The Inquest on the body ot George Arthur Nicholls, a single man, aged 40 years, who was found In a small drain leading off the Clyde River, at Mount Serat, near Bothwell, on January 13, was resumed before the Coroner (the Rev. A. E. ' Hutchinson) at Bothwell yesterday. Superintendent Lonergan conducted the inquiry.

James Skelly, shepherd, said he last saw deceased alive about 5 p.m. on January 11, when he was far from being well. It seemed as though deceased was suffering from the effects of drink. When later Andrew Neil came to witness and said deceased was not at, his house, he drove to Bothwell and Informed the police. At daylight on the morning of January 13 Trooper Millhouse. witness, and others set out in search of deceased, and witness found his body In a drain near the Clyde River, lying in about 2ft. of water. The body was quite cold, and was fully dressed. There were no marks of violence, and no signs of a struggle having taken place.

Trooper John Millhouse said that about 6ft. above where the body was found there was a small flimsy structure used as a foot bridge, or as a means of crossing the drain. It was built of palings, and showed signs of having been broken down recently, as though someone had stepped on to it heavily.

Dr. Claude Bryan, of Bothwell, said death was due to drowning.

The Coroner gave a verdict to the effect that deceased was found drowned, there being no evidence to show how and when he got into the water.27

Charles Albert Nichols lived well into his nineties and became a local identity. The following report was published on the occasion of his ninetieth birthday:

Mr. C. Nichols, Bothwell, Looks Back
(By Our Travelling Correspondent.)

One of the best-known Identities of Bothwell, Mr. Charles Albert Nichols, corner of Alexander St. and Dennistoun Rd. attained the age of 90 years yesterday. He was born at The Wilderness, Kempton (formerly Green Ponds), on November 8, 1847. Wheelwright, general blacksmith, and undertaker for many years at Bothwell, M., Nichols, although relinquishing, active work at his trade about 12 years ago, still retains a lively interest in the business and affairs in general. The smithy, which fronts on Dennistoun Rd., has been in his possession for more than half a century, and Mr. Robert Hawkins, a son-in-law, has been the "village blacksmith" since Mr. Nichols' retirement.

When Mr. Nichols was an infant, John Mitchel and John Martin, exiles of the Young Ireland movement, were transported to Van Diemen's Land (now Tasmania), and lived at Nant Cottage, Bothwell, from 1850 until the former's escape to America in 1853. On April 13, 1850, Mitchel wrote: "The village of Bothwell, where John Martin and my self are privileged, by ticket-of-leave, to live or to vegetate, contains about 60 or 70 houses; has a church (now St. Luke's Presbyterian Church), where clergymen of the Churches of England and of Scotland perform services, one in the morning and the other in the evening of Sunday: has four large publlc-houses, or hotels, establishments which are much better supported on the voluntary system, and have much larger congregations than the church; has a post office and several carpenters' and blacksmiths' shops for the accommodation of the settlers who live in the district; and a police office and police barrack, with the Police Magistrate of the district predominating there."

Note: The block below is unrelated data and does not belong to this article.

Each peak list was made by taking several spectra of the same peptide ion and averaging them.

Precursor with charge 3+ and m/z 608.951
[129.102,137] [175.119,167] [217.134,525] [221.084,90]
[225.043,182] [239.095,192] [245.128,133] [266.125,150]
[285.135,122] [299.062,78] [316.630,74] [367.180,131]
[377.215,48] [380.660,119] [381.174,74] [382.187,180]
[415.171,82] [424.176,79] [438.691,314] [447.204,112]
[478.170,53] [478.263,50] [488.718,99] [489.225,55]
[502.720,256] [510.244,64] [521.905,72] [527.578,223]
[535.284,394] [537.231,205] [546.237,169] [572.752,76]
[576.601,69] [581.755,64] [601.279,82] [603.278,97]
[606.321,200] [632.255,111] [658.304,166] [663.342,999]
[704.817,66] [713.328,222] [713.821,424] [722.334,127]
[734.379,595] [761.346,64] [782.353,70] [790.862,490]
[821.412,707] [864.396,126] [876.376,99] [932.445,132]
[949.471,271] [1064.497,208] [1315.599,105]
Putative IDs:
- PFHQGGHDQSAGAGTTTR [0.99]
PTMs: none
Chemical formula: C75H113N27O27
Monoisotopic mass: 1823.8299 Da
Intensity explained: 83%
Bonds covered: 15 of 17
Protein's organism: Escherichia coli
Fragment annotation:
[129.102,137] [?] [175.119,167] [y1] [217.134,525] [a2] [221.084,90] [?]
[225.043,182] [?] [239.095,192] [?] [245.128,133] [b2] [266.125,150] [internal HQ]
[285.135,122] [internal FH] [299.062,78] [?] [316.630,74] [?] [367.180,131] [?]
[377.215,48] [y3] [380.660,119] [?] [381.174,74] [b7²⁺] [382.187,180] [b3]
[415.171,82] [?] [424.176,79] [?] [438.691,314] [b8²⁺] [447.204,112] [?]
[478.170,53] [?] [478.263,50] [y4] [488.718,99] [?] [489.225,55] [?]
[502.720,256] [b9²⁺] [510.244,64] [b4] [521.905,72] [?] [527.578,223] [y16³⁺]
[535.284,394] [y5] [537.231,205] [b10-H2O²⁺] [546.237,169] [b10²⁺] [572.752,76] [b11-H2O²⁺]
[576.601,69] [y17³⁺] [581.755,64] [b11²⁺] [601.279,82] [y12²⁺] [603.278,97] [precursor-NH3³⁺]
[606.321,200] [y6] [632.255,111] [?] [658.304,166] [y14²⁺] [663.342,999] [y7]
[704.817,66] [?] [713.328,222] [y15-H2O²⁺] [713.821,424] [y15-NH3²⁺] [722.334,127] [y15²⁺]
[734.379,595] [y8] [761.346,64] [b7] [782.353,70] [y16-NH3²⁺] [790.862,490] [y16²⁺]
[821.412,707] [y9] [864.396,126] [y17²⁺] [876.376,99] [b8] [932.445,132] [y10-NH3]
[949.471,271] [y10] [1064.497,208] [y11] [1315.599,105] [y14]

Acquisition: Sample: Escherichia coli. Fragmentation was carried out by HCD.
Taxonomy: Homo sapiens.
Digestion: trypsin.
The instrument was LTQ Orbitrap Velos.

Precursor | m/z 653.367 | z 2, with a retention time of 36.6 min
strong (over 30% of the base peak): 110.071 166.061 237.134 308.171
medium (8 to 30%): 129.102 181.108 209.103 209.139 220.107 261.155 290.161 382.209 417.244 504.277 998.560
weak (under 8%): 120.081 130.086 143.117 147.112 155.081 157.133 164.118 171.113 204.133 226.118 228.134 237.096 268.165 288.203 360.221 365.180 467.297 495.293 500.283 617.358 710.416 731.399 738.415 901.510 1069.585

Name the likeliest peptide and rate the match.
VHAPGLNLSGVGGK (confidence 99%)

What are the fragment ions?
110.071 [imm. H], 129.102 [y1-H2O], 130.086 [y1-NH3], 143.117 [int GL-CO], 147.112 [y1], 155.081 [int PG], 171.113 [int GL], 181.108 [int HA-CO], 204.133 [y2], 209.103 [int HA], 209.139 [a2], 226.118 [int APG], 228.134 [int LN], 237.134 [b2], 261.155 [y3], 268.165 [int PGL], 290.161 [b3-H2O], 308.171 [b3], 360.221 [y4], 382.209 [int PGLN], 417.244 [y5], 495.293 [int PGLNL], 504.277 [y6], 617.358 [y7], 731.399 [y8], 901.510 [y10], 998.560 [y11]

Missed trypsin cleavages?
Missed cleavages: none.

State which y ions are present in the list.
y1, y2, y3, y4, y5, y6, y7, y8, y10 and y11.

It was natural, perhaps, that Mr. Nichols should assimilate something of the reminiscent spirit of Bothwell's early history, associated with which are such well-known names as Reid, Blake, McDowall, Baker, Bale, Wood, Nicholas, Taylor, Archer, Allison, White, Bowden, Sealy, Hale, Swindells, Medhurst, Wilmore, Campbell, Mandeville, Stuart, Moriarty, Howells, Synnott, Hurst, Moodie, Wise, Chivers, Reardon, Branch, Batt, Hutchinson, Edgell, Gatenby, Ellis, North, Goggins, Butler, and many others. The township was laid out in 1821, the year the River Clyde (on which it stands) was named, it formerly being known as the Fat Doe River, probably so called after a species of deer which frequents the locality today. The White Hart Hotel at Bothwell, recently destroyed by fire, also derived its name from an albino deer.

The romantic story of the founding of Bothwell and the settlement of the district, with its fine agricultural and pastoral properties of Ratho, Logan, Nant, Wetheron, Dennistoun, The Square, Blue Hills, Hunterston, The Hermitage, Sherwood, Montacute, Rothamay, Thorpe, Meadsfield, Hartfield, Ibbotvale, Norwood, Rockford, Woodspring, Castle Hill, and Springfield, makes interesting reading, and Mr. Nichols' fund of valuable information relating thereto would fill a large volume.

Mr. Nichols' wife died many years ago, the surviving members of their family being Edgar (Bothwell), Clyde (Hobart), Jessie (Mrs. Jamieson, Melbourne), and Nina (Mrs. Hawkins, Bothwell). Retaining all his faculties to a marked degree, Mr. Nichols is hale and hearty.28

The following article was published when Charles turned 95:

Mercury Article for Charles Nichols 95th Birthday

Mercury Article for Charles Nichols 95th Birthday
National Library of Australia

Charles Albert Nichols, husband of Agnes Robina Easton, died on 14 February 1944 in Bothwell, Tasmania.

NICHOLS.-On February 14, 1944, at his residence, Bothwell, Charles Albert, dearly loved husband of the late Agnes R. Nichols, in the 97th year of his age.